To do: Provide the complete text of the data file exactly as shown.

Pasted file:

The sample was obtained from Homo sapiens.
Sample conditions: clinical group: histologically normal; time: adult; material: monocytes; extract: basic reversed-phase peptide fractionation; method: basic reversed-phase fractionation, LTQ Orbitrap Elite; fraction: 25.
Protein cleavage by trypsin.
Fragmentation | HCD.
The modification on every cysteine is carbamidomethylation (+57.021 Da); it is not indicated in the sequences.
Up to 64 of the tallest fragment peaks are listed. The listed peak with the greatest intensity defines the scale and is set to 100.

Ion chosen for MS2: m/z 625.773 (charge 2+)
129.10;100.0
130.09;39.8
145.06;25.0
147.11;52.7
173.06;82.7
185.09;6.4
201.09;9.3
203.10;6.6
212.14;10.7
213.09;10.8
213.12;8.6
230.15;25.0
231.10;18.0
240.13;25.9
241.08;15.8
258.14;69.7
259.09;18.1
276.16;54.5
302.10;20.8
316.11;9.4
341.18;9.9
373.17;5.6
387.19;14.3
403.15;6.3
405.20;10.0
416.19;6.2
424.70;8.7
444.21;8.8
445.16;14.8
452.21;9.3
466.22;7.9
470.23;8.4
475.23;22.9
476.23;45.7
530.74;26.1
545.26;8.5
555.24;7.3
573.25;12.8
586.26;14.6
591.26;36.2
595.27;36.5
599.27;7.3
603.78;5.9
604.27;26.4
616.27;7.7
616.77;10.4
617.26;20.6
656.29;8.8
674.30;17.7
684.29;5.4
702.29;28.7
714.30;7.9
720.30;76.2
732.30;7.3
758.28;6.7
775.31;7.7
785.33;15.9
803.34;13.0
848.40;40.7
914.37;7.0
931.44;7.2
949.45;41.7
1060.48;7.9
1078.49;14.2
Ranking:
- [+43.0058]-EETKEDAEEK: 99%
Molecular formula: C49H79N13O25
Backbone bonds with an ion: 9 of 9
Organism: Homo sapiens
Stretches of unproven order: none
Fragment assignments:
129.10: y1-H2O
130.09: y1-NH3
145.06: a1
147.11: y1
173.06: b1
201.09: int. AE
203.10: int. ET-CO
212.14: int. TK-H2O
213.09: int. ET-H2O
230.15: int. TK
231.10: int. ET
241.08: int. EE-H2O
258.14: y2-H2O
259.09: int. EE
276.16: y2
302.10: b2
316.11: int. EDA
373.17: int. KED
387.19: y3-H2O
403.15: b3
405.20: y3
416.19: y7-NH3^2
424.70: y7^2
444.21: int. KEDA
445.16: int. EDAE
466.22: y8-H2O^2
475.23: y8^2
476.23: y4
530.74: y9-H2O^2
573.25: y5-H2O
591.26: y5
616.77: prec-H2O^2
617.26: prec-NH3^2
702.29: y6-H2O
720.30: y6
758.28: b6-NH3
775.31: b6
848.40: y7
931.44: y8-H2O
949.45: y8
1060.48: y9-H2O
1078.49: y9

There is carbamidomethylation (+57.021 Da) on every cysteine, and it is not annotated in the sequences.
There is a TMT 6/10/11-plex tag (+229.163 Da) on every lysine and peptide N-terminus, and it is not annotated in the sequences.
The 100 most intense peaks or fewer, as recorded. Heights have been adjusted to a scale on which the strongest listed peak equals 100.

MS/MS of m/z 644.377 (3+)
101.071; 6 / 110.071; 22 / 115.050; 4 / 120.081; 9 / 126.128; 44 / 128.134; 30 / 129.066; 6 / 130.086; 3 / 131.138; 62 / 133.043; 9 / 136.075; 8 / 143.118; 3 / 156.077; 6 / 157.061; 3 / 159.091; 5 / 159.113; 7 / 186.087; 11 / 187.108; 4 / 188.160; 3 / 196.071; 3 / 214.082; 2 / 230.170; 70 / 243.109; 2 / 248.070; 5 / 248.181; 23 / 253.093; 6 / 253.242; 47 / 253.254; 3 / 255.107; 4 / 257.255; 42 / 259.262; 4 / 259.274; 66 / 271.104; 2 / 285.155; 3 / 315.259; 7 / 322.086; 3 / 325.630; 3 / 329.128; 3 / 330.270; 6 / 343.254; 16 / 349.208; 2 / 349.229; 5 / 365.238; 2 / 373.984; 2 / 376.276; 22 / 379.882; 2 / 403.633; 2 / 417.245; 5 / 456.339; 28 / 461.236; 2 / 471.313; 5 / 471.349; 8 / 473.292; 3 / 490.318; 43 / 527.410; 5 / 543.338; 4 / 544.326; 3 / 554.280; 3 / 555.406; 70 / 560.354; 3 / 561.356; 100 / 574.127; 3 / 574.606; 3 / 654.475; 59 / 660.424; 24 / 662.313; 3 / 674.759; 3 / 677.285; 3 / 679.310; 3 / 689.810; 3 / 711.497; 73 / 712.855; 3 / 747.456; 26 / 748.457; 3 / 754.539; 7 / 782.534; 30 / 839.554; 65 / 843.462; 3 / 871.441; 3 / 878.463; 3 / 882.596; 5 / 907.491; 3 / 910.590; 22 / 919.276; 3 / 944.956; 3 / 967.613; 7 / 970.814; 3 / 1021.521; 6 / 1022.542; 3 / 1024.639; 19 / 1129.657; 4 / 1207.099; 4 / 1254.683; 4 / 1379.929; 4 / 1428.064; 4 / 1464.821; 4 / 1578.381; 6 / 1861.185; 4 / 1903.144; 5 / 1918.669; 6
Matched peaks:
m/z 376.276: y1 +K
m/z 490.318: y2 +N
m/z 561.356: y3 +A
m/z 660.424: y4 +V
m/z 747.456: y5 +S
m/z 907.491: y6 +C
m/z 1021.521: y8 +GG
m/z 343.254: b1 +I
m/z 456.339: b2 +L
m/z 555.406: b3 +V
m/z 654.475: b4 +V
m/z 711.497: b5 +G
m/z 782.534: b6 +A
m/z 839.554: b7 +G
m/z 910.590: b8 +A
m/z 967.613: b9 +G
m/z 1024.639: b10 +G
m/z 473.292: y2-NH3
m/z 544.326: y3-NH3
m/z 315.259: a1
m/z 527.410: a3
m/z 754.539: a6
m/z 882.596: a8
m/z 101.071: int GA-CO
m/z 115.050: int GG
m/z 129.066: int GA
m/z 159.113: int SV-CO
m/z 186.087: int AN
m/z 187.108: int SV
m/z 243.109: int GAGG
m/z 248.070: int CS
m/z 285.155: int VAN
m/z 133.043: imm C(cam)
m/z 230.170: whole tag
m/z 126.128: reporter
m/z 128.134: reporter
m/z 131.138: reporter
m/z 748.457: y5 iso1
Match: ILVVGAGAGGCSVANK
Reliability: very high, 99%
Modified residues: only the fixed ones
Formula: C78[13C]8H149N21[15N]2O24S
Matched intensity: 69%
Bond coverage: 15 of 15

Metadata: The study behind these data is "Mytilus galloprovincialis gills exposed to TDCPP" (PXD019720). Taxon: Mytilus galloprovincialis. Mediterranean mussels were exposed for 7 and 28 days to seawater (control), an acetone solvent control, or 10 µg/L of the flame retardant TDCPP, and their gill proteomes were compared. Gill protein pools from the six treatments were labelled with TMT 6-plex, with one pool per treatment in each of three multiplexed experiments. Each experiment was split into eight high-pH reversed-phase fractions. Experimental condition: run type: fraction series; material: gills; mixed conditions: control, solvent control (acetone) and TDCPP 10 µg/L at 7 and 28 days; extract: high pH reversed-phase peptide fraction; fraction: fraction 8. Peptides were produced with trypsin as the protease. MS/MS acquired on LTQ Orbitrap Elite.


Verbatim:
The sample was obtained from Homo sapiens.
Sample conditions: clinical group: histologically normal; time: adult; material: monocytes; extract: basic reversed-phase peptide fractionation; method: basic reversed-phase fractionation, LTQ Orbitrap Elite; fraction: 25.
Protein cleavage by trypsin.
Fragmentation | HCD.
The modification on every cysteine is carbamidomethylation (+57.021 Da); it is not indicated in the sequences.
Up to 64 of the tallest fragment peaks are listed. The listed peak with the greatest intensity defines the scale and is set to 100.

Ion chosen for MS2: m/z 625.773 (charge 2+)
129.10;100.0
130.09;39.8
145.06;25.0
147.11;52.7
173.06;82.7
185.09;6.4
201.09;9.3
203.10;6.6
212.14;10.7
213.09;10.8
213.12;8.6
230.15;25.0
231.10;18.0
240.13;25.9
241.08;15.8
258.14;69.7
259.09;18.1
276.16;54.5
302.10;20.8
316.11;9.4
341.18;9.9
373.17;5.6
387.19;14.3
403.15;6.3
405.20;10.0
416.19;6.2
424.70;8.7
444.21;8.8
445.16;14.8
452.21;9.3
466.22;7.9
470.23;8.4
475.23;22.9
476.23;45.7
530.74;26.1
545.26;8.5
555.24;7.3
573.25;12.8
586.26;14.6
591.26;36.2
595.27;36.5
599.27;7.3
603.78;5.9
604.27;26.4
616.27;7.7
616.77;10.4
617.26;20.6
656.29;8.8
674.30;17.7
684.29;5.4
702.29;28.7
714.30;7.9
720.30;76.2
732.30;7.3
758.28;6.7
775.31;7.7
785.33;15.9
803.34;13.0
848.40;40.7
914.37;7.0
931.44;7.2
949.45;41.7
1060.48;7.9
1078.49;14.2
Ranking:
- [+43.0058]-EETKEDAEEK: 99%
Molecular formula: C49H79N13O25
Backbone bonds with an ion: 9 of 9
Organism: Homo sapiens
Stretches of unproven order: none
Fragment assignments:
129.10: y1-H2O
130.09: y1-NH3
145.06: a1
147.11: y1
173.06: b1
201.09: int. AE
203.10: int. ET-CO
212.14: int. TK-H2O
213.09: int. ET-H2O
230.15: int. TK
231.10: int. ET
241.08: int. EE-H2O
258.14: y2-H2O
259.09: int. EE
276.16: y2
302.10: b2
316.11: int. EDA
373.17: int. KED
387.19: y3-H2O
403.15: b3
405.20: y3
416.19: y7-NH3^2
424.70: y7^2
444.21: int. KEDA
445.16: int. EDAE
466.22: y8-H2O^2
475.23: y8^2
476.23: y4
530.74: y9-H2O^2
573.25: y5-H2O
591.26: y5
616.77: prec-H2O^2
617.26: prec-NH3^2
702.29: y6-H2O
720.30: y6
758.28: b6-NH3
775.31: b6
848.40: y7
931.44: y8-H2O
949.45: y8
1060.48: y9-H2O
1078.49: y9

There is carbamidomethylation (+57.021 Da) on every cysteine, and it is not annotated in the sequences.
There is a TMT 6/10/11-plex tag (+229.163 Da) on every lysine and peptide N-terminus, and it is not annotated in the sequences.
The 100 most intense peaks or fewer, as recorded. Heights have been adjusted to a scale on which the strongest listed peak equals 100.

MS/MS of m/z 644.377 (3+)
101.071; 6 / 110.071; 22 / 115.050; 4 / 120.081; 9 / 126.128; 44 / 128.134; 30 / 129.066; 6 / 130.086; 3 / 131.138; 62 / 133.043; 9 / 136.075; 8 / 143.118; 3 / 156.077; 6 / 157.061; 3 / 159.091; 5 / 159.113; 7 / 186.087; 11 / 187.108; 4 / 188.160; 3 / 196.071; 3 / 214.082; 2 / 230.170; 70 / 243.109; 2 / 248.070; 5 / 248.181; 23 / 253.093; 6 / 253.242; 47 / 253.254; 3 / 255.107; 4 / 257.255; 42 / 259.262; 4 / 259.274; 66 / 271.104; 2 / 285.155; 3 / 315.259; 7 / 322.086; 3 / 325.630; 3 / 329.128; 3 / 330.270; 6 / 343.254; 16 / 349.208; 2 / 349.229; 5 / 365.238; 2 / 373.984; 2 / 376.276; 22 / 379.882; 2 / 403.633; 2 / 417.245; 5 / 456.339; 28 / 461.236; 2 / 471.313; 5 / 471.349; 8 / 473.292; 3 / 490.318; 43 / 527.410; 5 / 543.338; 4 / 544.326; 3 / 554.280; 3 / 555.406; 70 / 560.354; 3 / 561.356; 100 / 574.127; 3 / 574.606; 3 / 654.475; 59 / 660.424; 24 / 662.313; 3 / 674.759; 3 / 677.285; 3 / 679.310; 3 / 689.810; 3 / 711.497; 73 / 712.855; 3 / 747.456; 26 / 748.457; 3 / 754.539; 7 / 782.534; 30 / 839.554; 65 / 843.462; 3 / 871.441; 3 / 878.463; 3 / 882.596; 5 / 907.491; 3 / 910.590; 22 / 919.276; 3 / 944.956; 3 / 967.613; 7 / 970.814; 3 / 1021.521; 6 / 1022.542; 3 / 1024.639; 19 / 1129.657; 4 / 1207.099; 4 / 1254.683; 4 / 1379.929; 4 / 1428.064; 4 / 1464.821; 4 / 1578.381; 6 / 1861.185; 4 / 1903.144; 5 / 1918.669; 6
Matched peaks:
m/z 376.276: y1 +K
m/z 490.318: y2 +N
m/z 561.356: y3 +A
m/z 660.424: y4 +V
m/z 747.456: y5 +S
m/z 907.491: y6 +C
m/z 1021.521: y8 +GG
m/z 343.254: b1 +I
m/z 456.339: b2 +L
m/z 555.406: b3 +V
m/z 654.475: b4 +V
m/z 711.497: b5 +G
m/z 782.534: b6 +A
m/z 839.554: b7 +G
m/z 910.590: b8 +A
m/z 967.613: b9 +G
m/z 1024.639: b10 +G
m/z 473.292: y2-NH3
m/z 544.326: y3-NH3
m/z 315.259: a1
m/z 527.410: a3
m/z 754.539: a6
m/z 882.596: a8
m/z 101.071: int GA-CO
m/z 115.050: int GG
m/z 129.066: int GA
m/z 159.113: int SV-CO
m/z 186.087: int AN
m/z 187.108: int SV
m/z 243.109: int GAGG
m/z 248.070: int CS
m/z 285.155: int VAN
m/z 133.043: imm C(cam)
m/z 230.170: whole tag
m/z 126.128: reporter
m/z 128.134: reporter
m/z 131.138: reporter
m/z 748.457: y5 iso1
Match: ILVVGAGAGGCSVANK
Reliability: very high, 99%
Modified residues: only the fixed ones
Formula: C78[13C]8H149N21[15N]2O24S
Matched intensity: 69%
Bond coverage: 15 of 15

Metadata: The study behind these data is "Mytilus galloprovincialis gills exposed to TDCPP" (PXD019720). Taxon: Mytilus galloprovincialis. Mediterranean mussels were exposed for 7 and 28 days to seawater (control), an acetone solvent control, or 10 µg/L of the flame retardant TDCPP, and their gill proteomes were compared. Gill protein pools from the six treatments were labelled with TMT 6-plex, with one pool per treatment in each of three multiplexed experiments. Each experiment was split into eight high-pH reversed-phase fractions. Experimental condition: run type: fraction series; material: gills; mixed conditions: control, solvent control (acetone) and TDCPP 10 µg/L at 7 and 28 days; extract: high pH reversed-phase peptide fraction; fraction: fraction 8. Peptides were produced with trypsin as the protease. MS/MS acquired on LTQ Orbitrap Elite.